Date of Graduation

8-2010

Document Type

Dissertation (PhD)

Program Affiliation

Biomedical Sciences

Degree Name

Doctor of Philosophy (PhD)

Advisor/Committee Chair

K. Jagannadha Sastry

Committee Member

Mary K. Estes

Committee Member

Jeffrey K. Actor

Committee Member

Pramod N. Nehete

Committee Member

Chengming Zhu

Committee Member

Dapeng Zhou

Abstract

Adjuvants are essential components of vaccine formulations that enhance adaptive immune responses to antigens, particularly for immunizations targeting the tolerogenic mucosal tissues, which are more biologically relevant for protective immunity against pathogens transmitted by the mucosal routes. Adjuvants possess the inherent capacity to bridge innate and adaptive immune responses through activating innate immune mediators. Here evidence is presented in support of the effectiveness of a synthetic glycolipid, alpha-Galactosylceramide (-GalCer), as an adjuvant for mucosal immunization with peptide and protein antigens, by oral and intranasal routes, to prime antigen-specific immune responses in multiple systemic and mucosal compartments. The adjuvant activity of -GalCer delivered by the intranasal route was manifested in terms of potent activation of NKT cells, an important innate immunity mediator, along with the activation of dendritic cells (DC) which serve as the professional antigen-presenting cells. Data from this investigation provide the first evidence for mucosal delivery as an effective means to harness the adjuvant potential of α-GalCer for priming as well as boosting cellular immune responses to co-administered immunogens. Unlike systemic administration where a single dose of α-GalCer leads to anergy of responding NKT cells and thus hinders delivery of booster immunizations, we demonstrated that administration of multiple doses of α-GalCer by the intranasal route affords repeated activation of NKT cells and the induction of broad systemic and mucosal immunity. This is specifically advantageous, and may be even essential, for vaccination regimens against mucosal pathogens such as the human immunodeficiency virus (HIV) and the human papillomavirus (HPV), where priming of durable protective immunity at the mucosal portals of pathogen entry would be highly desirable.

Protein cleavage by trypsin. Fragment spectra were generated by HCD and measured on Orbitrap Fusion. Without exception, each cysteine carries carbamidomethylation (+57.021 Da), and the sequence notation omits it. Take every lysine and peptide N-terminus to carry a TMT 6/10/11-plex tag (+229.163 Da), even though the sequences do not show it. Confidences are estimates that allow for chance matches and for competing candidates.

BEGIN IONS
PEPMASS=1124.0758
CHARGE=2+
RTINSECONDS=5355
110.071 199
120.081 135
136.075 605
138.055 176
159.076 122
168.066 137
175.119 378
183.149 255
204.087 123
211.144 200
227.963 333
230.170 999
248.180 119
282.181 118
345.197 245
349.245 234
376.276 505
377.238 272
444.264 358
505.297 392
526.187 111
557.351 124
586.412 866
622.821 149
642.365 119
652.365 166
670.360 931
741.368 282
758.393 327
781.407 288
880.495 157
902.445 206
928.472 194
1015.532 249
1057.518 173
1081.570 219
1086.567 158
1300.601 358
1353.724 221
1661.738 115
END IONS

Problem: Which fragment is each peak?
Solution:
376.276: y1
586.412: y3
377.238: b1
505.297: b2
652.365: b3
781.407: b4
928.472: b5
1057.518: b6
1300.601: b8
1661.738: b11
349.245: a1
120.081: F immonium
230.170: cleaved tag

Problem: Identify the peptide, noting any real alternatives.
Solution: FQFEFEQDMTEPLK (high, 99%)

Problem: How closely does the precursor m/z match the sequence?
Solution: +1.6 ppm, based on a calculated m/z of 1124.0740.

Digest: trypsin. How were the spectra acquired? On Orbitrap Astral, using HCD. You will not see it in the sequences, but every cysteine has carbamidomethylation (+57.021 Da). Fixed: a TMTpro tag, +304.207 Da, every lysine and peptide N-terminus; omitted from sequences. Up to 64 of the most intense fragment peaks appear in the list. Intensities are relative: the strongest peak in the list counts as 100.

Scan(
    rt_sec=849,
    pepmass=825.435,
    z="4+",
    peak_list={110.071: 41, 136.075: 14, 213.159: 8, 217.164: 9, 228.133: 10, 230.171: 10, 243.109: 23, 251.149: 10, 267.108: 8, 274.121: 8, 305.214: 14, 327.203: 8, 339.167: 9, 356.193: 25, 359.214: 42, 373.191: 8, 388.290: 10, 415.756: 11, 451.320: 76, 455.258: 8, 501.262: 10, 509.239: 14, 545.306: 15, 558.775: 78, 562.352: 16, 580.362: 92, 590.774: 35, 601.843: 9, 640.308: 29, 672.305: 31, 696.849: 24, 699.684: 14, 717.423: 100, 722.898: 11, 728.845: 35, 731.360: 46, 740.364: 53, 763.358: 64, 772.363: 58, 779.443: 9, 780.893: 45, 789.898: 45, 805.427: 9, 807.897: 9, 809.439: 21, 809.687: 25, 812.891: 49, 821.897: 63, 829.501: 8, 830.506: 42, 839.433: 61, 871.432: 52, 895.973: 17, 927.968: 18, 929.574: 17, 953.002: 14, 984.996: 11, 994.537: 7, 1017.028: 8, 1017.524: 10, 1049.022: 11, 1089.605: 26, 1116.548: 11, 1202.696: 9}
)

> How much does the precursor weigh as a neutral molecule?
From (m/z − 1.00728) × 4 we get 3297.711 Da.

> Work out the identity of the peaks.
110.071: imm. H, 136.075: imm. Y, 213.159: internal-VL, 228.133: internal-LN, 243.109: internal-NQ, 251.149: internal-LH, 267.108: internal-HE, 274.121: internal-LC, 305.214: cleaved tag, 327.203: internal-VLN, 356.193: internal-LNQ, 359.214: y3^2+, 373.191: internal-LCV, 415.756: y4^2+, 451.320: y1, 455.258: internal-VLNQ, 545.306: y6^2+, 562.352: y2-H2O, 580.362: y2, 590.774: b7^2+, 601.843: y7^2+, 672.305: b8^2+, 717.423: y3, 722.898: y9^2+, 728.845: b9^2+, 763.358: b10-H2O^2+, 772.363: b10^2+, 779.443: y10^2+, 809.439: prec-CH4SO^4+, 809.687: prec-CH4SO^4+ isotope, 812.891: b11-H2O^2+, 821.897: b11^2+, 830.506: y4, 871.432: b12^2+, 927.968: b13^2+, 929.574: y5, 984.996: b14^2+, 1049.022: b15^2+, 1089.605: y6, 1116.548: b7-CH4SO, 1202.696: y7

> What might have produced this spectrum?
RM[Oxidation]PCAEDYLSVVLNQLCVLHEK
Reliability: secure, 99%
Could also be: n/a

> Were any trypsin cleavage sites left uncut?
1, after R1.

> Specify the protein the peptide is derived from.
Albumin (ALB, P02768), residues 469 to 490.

Keywords

Mucosal Immunity, NKT cells, alpha-Galactosylceramide, Intranasal immunization, oral immunization, anergy